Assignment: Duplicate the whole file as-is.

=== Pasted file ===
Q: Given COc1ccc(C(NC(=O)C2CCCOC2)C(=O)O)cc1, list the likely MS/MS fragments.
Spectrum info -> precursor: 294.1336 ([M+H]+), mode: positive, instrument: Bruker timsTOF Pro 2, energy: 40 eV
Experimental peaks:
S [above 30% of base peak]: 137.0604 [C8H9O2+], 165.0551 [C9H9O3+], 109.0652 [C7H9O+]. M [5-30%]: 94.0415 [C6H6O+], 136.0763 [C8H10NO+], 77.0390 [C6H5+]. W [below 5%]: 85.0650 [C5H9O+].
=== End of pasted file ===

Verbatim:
Q: Given COc1ccc(C(NC(=O)C2CCCOC2)C(=O)O)cc1, list the likely MS/MS fragments.
Spectrum info -> precursor: 294.1336 ([M+H]+), mode: positive, instrument: Bruker timsTOF Pro 2, energy: 40 eV
Experimental peaks:
S [above 30% of base peak]: 137.0604 [C8H9O2+], 165.0551 [C9H9O3+], 109.0652 [C7H9O+]. M [5-30%]: 94.0415 [C6H6O+], 136.0763 [C8H10NO+], 77.0390 [C6H5+]. W [below 5%]: 85.0650 [C5H9O+].